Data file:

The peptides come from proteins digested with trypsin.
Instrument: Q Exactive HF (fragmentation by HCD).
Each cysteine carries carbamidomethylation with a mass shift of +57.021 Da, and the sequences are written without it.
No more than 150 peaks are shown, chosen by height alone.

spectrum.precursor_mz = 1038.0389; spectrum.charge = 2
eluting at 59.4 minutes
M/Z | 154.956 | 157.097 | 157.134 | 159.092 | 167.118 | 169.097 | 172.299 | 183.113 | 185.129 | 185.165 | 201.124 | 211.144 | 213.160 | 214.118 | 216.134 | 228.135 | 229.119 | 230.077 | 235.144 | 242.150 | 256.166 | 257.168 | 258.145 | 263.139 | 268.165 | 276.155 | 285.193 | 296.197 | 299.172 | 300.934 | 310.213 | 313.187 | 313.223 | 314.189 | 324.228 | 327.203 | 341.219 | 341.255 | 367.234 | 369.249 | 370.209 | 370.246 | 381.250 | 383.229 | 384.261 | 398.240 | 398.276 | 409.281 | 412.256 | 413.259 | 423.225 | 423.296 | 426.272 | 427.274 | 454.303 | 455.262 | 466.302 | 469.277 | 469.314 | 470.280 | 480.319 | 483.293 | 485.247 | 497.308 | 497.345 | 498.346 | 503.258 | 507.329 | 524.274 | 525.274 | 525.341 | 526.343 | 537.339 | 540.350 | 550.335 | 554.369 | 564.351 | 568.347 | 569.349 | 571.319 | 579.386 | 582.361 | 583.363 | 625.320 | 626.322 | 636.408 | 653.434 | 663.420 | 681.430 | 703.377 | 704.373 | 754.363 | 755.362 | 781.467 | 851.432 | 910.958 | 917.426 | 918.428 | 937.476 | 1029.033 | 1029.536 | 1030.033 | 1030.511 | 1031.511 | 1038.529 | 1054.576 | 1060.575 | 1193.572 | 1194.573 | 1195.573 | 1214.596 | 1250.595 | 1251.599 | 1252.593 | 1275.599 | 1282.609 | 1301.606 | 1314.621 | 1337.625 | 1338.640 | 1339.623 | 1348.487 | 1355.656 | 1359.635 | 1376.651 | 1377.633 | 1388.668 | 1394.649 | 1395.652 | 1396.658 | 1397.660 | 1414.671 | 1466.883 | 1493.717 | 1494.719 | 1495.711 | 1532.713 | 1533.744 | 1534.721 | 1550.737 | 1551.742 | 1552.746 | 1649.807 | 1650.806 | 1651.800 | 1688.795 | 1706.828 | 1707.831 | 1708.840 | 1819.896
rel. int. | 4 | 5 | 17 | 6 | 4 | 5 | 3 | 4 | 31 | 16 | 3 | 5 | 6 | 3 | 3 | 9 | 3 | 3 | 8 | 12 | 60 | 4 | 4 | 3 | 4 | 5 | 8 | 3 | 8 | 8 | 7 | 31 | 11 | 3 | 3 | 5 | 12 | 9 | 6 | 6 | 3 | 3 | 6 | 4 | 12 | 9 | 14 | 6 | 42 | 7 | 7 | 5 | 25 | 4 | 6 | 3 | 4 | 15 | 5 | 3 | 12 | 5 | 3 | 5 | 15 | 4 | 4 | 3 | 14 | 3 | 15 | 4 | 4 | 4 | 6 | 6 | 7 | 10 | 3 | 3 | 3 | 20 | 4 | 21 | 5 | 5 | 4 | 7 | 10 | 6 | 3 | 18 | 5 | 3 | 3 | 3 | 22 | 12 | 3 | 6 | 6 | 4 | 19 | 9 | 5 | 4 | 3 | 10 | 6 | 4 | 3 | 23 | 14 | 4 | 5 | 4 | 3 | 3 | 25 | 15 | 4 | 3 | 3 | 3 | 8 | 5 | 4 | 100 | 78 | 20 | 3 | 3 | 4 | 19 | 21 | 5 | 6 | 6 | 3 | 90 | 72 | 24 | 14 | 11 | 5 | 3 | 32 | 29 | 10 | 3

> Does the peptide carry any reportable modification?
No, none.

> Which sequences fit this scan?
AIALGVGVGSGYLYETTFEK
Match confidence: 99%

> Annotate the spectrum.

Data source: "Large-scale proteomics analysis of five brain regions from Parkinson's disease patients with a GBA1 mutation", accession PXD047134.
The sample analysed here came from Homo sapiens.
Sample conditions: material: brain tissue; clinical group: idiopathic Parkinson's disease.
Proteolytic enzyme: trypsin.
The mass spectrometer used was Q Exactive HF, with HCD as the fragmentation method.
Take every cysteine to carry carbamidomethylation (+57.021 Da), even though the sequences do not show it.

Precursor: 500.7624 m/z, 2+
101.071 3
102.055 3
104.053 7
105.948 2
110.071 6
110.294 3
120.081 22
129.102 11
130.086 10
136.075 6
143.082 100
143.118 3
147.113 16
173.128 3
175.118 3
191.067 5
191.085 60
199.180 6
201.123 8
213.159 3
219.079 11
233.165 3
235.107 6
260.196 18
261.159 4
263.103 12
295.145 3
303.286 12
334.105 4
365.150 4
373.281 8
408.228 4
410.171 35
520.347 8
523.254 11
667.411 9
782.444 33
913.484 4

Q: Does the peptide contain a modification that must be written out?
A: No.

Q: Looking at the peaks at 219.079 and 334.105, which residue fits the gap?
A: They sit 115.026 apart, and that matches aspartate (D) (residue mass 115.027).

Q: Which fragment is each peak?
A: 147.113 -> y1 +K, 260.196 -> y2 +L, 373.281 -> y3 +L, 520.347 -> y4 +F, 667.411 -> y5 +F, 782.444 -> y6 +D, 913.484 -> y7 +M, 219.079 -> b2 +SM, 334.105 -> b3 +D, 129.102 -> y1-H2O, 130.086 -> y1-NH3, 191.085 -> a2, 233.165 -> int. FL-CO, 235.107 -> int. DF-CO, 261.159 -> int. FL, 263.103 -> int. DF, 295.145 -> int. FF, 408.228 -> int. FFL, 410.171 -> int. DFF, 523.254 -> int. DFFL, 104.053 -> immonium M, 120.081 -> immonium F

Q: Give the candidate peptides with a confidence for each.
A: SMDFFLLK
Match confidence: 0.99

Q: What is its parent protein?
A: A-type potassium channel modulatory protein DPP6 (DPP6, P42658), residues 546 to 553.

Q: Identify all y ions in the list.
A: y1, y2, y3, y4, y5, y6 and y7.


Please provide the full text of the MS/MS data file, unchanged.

The peptides come from proteins digested with trypsin.
Instrument: Q Exactive HF (fragmentation by HCD).
Each cysteine carries carbamidomethylation with a mass shift of +57.021 Da, and the sequences are written without it.
No more than 150 peaks are shown, chosen by height alone.

spectrum.precursor_mz = 1038.0389; spectrum.charge = 2
eluting at 59.4 minutes
M/Z | 154.956 | 157.097 | 157.134 | 159.092 | 167.118 | 169.097 | 172.299 | 183.113 | 185.129 | 185.165 | 201.124 | 211.144 | 213.160 | 214.118 | 216.134 | 228.135 | 229.119 | 230.077 | 235.144 | 242.150 | 256.166 | 257.168 | 258.145 | 263.139 | 268.165 | 276.155 | 285.193 | 296.197 | 299.172 | 300.934 | 310.213 | 313.187 | 313.223 | 314.189 | 324.228 | 327.203 | 341.219 | 341.255 | 367.234 | 369.249 | 370.209 | 370.246 | 381.250 | 383.229 | 384.261 | 398.240 | 398.276 | 409.281 | 412.256 | 413.259 | 423.225 | 423.296 | 426.272 | 427.274 | 454.303 | 455.262 | 466.302 | 469.277 | 469.314 | 470.280 | 480.319 | 483.293 | 485.247 | 497.308 | 497.345 | 498.346 | 503.258 | 507.329 | 524.274 | 525.274 | 525.341 | 526.343 | 537.339 | 540.350 | 550.335 | 554.369 | 564.351 | 568.347 | 569.349 | 571.319 | 579.386 | 582.361 | 583.363 | 625.320 | 626.322 | 636.408 | 653.434 | 663.420 | 681.430 | 703.377 | 704.373 | 754.363 | 755.362 | 781.467 | 851.432 | 910.958 | 917.426 | 918.428 | 937.476 | 1029.033 | 1029.536 | 1030.033 | 1030.511 | 1031.511 | 1038.529 | 1054.576 | 1060.575 | 1193.572 | 1194.573 | 1195.573 | 1214.596 | 1250.595 | 1251.599 | 1252.593 | 1275.599 | 1282.609 | 1301.606 | 1314.621 | 1337.625 | 1338.640 | 1339.623 | 1348.487 | 1355.656 | 1359.635 | 1376.651 | 1377.633 | 1388.668 | 1394.649 | 1395.652 | 1396.658 | 1397.660 | 1414.671 | 1466.883 | 1493.717 | 1494.719 | 1495.711 | 1532.713 | 1533.744 | 1534.721 | 1550.737 | 1551.742 | 1552.746 | 1649.807 | 1650.806 | 1651.800 | 1688.795 | 1706.828 | 1707.831 | 1708.840 | 1819.896
rel. int. | 4 | 5 | 17 | 6 | 4 | 5 | 3 | 4 | 31 | 16 | 3 | 5 | 6 | 3 | 3 | 9 | 3 | 3 | 8 | 12 | 60 | 4 | 4 | 3 | 4 | 5 | 8 | 3 | 8 | 8 | 7 | 31 | 11 | 3 | 3 | 5 | 12 | 9 | 6 | 6 | 3 | 3 | 6 | 4 | 12 | 9 | 14 | 6 | 42 | 7 | 7 | 5 | 25 | 4 | 6 | 3 | 4 | 15 | 5 | 3 | 12 | 5 | 3 | 5 | 15 | 4 | 4 | 3 | 14 | 3 | 15 | 4 | 4 | 4 | 6 | 6 | 7 | 10 | 3 | 3 | 3 | 20 | 4 | 21 | 5 | 5 | 4 | 7 | 10 | 6 | 3 | 18 | 5 | 3 | 3 | 3 | 22 | 12 | 3 | 6 | 6 | 4 | 19 | 9 | 5 | 4 | 3 | 10 | 6 | 4 | 3 | 23 | 14 | 4 | 5 | 4 | 3 | 3 | 25 | 15 | 4 | 3 | 3 | 3 | 8 | 5 | 4 | 100 | 78 | 20 | 3 | 3 | 4 | 19 | 21 | 5 | 6 | 6 | 3 | 90 | 72 | 24 | 14 | 11 | 5 | 3 | 32 | 29 | 10 | 3

> Does the peptide carry any reportable modification?
No, none.

> Which sequences fit this scan?
AIALGVGVGSGYLYETTFEK
Match confidence: 99%

> Annotate the spectrum.

Data source: "Large-scale proteomics analysis of five brain regions from Parkinson's disease patients with a GBA1 mutation", accession PXD047134.
The sample analysed here came from Homo sapiens.
Sample conditions: material: brain tissue; clinical group: idiopathic Parkinson's disease.
Proteolytic enzyme: trypsin.
The mass spectrometer used was Q Exactive HF, with HCD as the fragmentation method.
Take every cysteine to carry carbamidomethylation (+57.021 Da), even though the sequences do not show it.

Precursor: 500.7624 m/z, 2+
101.071 3
102.055 3
104.053 7
105.948 2
110.071 6
110.294 3
120.081 22
129.102 11
130.086 10
136.075 6
143.082 100
143.118 3
147.113 16
173.128 3
175.118 3
191.067 5
191.085 60
199.180 6
201.123 8
213.159 3
219.079 11
233.165 3
235.107 6
260.196 18
261.159 4
263.103 12
295.145 3
303.286 12
334.105 4
365.150 4
373.281 8
408.228 4
410.171 35
520.347 8
523.254 11
667.411 9
782.444 33
913.484 4

Q: Does the peptide contain a modification that must be written out?
A: No.

Q: Looking at the peaks at 219.079 and 334.105, which residue fits the gap?
A: They sit 115.026 apart, and that matches aspartate (D) (residue mass 115.027).

Q: Which fragment is each peak?
A: 147.113 -> y1 +K, 260.196 -> y2 +L, 373.281 -> y3 +L, 520.347 -> y4 +F, 667.411 -> y5 +F, 782.444 -> y6 +D, 913.484 -> y7 +M, 219.079 -> b2 +SM, 334.105 -> b3 +D, 129.102 -> y1-H2O, 130.086 -> y1-NH3, 191.085 -> a2, 233.165 -> int. FL-CO, 235.107 -> int. DF-CO, 261.159 -> int. FL, 263.103 -> int. DF, 295.145 -> int. FF, 408.228 -> int. FFL, 410.171 -> int. DFF, 523.254 -> int. DFFL, 104.053 -> immonium M, 120.081 -> immonium F

Q: Give the candidate peptides with a confidence for each.
A: SMDFFLLK
Match confidence: 0.99

Q: What is its parent protein?
A: A-type potassium channel modulatory protein DPP6 (DPP6, P42658), residues 546 to 553.

Q: Identify all y ions in the list.
A: y1, y2, y3, y4, y5, y6 and y7.